That’s really bad if you think about it. Ponzi schemes live off liquidity. If these guys are strapped for cash, after pulling in $2 billion in fresh money in 2008 and “injecting fresh capital” in December…well. It’s obvious that this isn’t just a product of the 2008 market crash, stuff has been going on for a while. If I had to guess, I’d say this might have been legit until 2000 or at least a “viable model”, since the markets were doing well, but somewhere back it took a bad turn and a little hole grew into a crater. They were filling it in and perhaps trying to build up a business on the side (Stanford Group?). But its just speculation here and we won’t know unless an insider talks.

So…there it is. It’s my 15 minutes. Thanks for lending me your blogs (I really should get my own).

*A simultaneous blogcast exclusive of the Devil and Inca Kola News

11 Responses to “QUACK!* by Alex Dalmady”


  1. [...] who started all the fuss has kindly allowed IKN (along with The Devil’s Excrement and also here at the Devil’s Excrement WordPress version) to publish his thoughts on how the Stanford International Bank story has [...]

  2. Frank Says:

    Might want to look into Oct 2008 warrants served by Venezuela Ministry of Justice on Stanford bank in Caracas, over alleged spying activities by Stanford employees on behalf of Mr. Stanford. Stanford employees targeted included former US government employees, including security department head. Lots of evidence removed by Ministry of JUstice.

  3. moctavio Says:

    Nobody knows what they were looking for, some say oppo accounts, other Government officials accounts,some say both.

  4. Steve Says:

    This is getting really rich. “Its over” followed by comments from the blogosphere about how Hugo Chavez’s jackboots served warrants on the Caracas bank. Think they might be looking for a few assets to nationalize there?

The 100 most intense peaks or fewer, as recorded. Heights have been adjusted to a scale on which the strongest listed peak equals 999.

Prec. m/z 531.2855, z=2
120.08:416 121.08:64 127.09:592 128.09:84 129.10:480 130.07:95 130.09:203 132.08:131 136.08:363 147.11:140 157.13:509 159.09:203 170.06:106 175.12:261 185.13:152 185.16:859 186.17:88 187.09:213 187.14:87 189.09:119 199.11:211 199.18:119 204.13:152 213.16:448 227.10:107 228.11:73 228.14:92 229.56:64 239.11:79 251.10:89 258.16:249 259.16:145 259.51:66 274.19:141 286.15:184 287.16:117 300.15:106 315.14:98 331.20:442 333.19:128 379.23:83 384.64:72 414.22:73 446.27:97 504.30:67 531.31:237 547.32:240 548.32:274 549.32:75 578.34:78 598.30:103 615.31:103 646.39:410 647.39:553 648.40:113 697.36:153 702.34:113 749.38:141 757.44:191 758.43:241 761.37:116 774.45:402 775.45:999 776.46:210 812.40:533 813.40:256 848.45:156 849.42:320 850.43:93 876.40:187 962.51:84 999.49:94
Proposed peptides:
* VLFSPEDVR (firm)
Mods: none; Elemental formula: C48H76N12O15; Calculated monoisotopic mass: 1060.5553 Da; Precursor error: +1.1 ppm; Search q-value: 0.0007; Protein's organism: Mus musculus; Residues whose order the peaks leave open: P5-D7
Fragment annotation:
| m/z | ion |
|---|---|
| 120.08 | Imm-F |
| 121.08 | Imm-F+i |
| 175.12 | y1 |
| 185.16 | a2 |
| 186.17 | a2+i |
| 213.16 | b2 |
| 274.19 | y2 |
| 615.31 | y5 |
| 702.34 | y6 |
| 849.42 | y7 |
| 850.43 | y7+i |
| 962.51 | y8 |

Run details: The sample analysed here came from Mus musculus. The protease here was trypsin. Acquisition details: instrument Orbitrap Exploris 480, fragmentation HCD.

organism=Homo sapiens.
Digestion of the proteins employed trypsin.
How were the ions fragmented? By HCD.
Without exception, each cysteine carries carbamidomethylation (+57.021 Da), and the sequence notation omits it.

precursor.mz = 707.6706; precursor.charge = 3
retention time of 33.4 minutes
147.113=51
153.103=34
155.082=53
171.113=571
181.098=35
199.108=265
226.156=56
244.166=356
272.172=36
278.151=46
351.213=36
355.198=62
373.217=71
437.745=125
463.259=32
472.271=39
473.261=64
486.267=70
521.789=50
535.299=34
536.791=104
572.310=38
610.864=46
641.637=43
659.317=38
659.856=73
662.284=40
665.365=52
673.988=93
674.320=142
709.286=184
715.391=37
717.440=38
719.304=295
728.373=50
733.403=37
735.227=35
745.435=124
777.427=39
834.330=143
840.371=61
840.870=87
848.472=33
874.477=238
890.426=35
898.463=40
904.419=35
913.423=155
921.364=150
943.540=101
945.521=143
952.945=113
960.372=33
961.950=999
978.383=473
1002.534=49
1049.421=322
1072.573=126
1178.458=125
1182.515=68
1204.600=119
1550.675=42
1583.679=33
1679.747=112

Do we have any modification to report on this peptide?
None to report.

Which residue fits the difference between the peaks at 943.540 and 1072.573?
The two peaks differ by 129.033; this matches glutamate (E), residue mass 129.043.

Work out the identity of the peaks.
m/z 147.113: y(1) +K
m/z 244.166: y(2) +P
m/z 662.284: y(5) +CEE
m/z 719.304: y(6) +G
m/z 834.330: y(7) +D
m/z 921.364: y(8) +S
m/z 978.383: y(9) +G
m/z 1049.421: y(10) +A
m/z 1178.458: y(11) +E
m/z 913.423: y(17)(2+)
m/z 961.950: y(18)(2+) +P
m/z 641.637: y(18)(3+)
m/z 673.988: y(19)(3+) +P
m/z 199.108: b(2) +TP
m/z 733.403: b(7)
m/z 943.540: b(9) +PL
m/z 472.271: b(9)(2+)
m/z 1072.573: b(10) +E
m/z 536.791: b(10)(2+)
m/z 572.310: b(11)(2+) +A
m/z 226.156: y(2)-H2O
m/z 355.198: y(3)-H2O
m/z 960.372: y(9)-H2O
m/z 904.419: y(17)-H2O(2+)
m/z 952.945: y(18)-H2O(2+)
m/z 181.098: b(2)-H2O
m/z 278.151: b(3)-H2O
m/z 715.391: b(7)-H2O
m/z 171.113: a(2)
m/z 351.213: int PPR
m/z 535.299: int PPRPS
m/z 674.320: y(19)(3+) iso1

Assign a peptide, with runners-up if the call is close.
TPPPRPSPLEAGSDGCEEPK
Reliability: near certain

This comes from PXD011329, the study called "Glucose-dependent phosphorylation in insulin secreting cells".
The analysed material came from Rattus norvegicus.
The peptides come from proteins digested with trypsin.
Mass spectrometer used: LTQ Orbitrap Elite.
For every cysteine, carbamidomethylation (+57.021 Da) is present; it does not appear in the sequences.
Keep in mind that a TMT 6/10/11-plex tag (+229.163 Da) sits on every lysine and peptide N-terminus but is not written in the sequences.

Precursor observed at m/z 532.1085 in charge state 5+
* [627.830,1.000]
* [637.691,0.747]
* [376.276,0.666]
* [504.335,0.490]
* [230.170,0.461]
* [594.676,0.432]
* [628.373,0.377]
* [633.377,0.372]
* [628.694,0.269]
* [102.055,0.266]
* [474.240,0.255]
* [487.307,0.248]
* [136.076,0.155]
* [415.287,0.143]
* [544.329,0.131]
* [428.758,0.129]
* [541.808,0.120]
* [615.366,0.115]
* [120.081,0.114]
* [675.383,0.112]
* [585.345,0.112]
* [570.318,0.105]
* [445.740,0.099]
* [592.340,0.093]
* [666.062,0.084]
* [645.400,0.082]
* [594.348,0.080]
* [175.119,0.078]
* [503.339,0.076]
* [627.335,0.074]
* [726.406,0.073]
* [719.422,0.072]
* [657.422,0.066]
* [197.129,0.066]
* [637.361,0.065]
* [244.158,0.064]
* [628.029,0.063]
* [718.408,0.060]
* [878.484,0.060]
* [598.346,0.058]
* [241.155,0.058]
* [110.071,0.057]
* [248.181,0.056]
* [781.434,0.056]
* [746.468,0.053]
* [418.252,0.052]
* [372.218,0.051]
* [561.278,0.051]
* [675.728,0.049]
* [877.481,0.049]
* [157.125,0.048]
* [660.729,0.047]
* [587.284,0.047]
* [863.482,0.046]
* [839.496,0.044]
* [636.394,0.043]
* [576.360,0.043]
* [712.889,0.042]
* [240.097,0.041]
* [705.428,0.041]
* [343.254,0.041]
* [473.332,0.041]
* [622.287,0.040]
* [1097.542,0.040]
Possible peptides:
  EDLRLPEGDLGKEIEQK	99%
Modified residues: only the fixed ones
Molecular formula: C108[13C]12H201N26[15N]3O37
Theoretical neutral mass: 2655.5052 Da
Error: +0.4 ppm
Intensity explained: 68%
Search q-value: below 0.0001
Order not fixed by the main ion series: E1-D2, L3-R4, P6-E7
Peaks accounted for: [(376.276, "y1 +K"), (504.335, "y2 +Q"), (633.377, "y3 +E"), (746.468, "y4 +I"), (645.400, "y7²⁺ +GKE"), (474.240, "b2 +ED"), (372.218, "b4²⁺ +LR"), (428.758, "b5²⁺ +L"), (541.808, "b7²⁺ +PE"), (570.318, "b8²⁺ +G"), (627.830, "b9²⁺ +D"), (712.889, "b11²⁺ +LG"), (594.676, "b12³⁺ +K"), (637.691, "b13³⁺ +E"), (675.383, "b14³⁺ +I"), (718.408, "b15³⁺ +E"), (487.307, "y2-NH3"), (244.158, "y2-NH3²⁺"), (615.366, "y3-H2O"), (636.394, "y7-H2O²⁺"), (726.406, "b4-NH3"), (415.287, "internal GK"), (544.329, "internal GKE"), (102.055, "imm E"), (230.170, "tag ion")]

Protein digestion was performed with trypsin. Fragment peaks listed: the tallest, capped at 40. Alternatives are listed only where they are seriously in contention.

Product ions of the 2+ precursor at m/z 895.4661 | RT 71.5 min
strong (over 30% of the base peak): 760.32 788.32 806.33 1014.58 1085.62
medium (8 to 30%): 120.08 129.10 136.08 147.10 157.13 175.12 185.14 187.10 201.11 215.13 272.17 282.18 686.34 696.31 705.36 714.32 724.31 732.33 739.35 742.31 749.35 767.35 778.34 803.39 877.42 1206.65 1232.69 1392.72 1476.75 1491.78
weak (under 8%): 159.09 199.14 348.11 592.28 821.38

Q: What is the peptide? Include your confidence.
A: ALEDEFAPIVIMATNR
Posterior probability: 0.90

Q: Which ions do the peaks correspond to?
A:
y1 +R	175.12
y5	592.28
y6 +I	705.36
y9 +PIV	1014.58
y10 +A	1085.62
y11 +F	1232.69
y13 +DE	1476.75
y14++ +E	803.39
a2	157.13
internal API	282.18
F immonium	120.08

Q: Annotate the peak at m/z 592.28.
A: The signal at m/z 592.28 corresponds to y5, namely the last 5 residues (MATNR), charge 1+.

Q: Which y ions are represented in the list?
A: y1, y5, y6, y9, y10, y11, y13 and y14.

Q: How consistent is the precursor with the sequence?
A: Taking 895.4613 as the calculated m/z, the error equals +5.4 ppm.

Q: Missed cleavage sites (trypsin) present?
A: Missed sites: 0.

5. jim peters Says:

    I hear the brokerage assets at stanford financial are held in street name at pershing securities which should be ok and not impacted by activities at SIB. The SIB CD’s is just a “security” they sell that is held in these accounts at Pershing. The question is how much have they sold? Looks like the $8bb is the number according to their latest annual report. The other question is how many assets are left to support the CD’s? If they were solvent coming into 08, based on Alex’s allocation estimate they probably have 50 to 60 cents on the dollar. Interestingly, in the foot notes that talk in very vague terms about assets held for trading and assets available for sale, etc… My bet is that they are carrying assets at modeled value or cost based on how they have decided to classify them within the context of the Carribean banking laws that they helped craft.
    Finally, you have to think that anyone who can withdraw now will do so immediately. This will exacerbate the recovery rates for those depositors who can’t get out. Several of their products do not allow withdrawals. Jurisdiction will be interesting if fraudulent conveyence of funds comes into play and the courts demand money to be returned and split up in an equitable manner. I would love to see someone go to Caracas and convince those who have withdrawn money to return it! If they pay out the demands from liquid depositors, the illiquid folks could be left with nothing.

  6. Ann Says:

    Where did Alex’s blog go?

  7. moctavio Says:

    Apparently hacked…


  8. [...] Dalmady insists that had he not published his investigation, one of the major newspapers or industry magazines would have done so. [...]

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  10. SUNIL NAIR.S Says:

    I am a Safety Officer, No Job, No money, No Ability?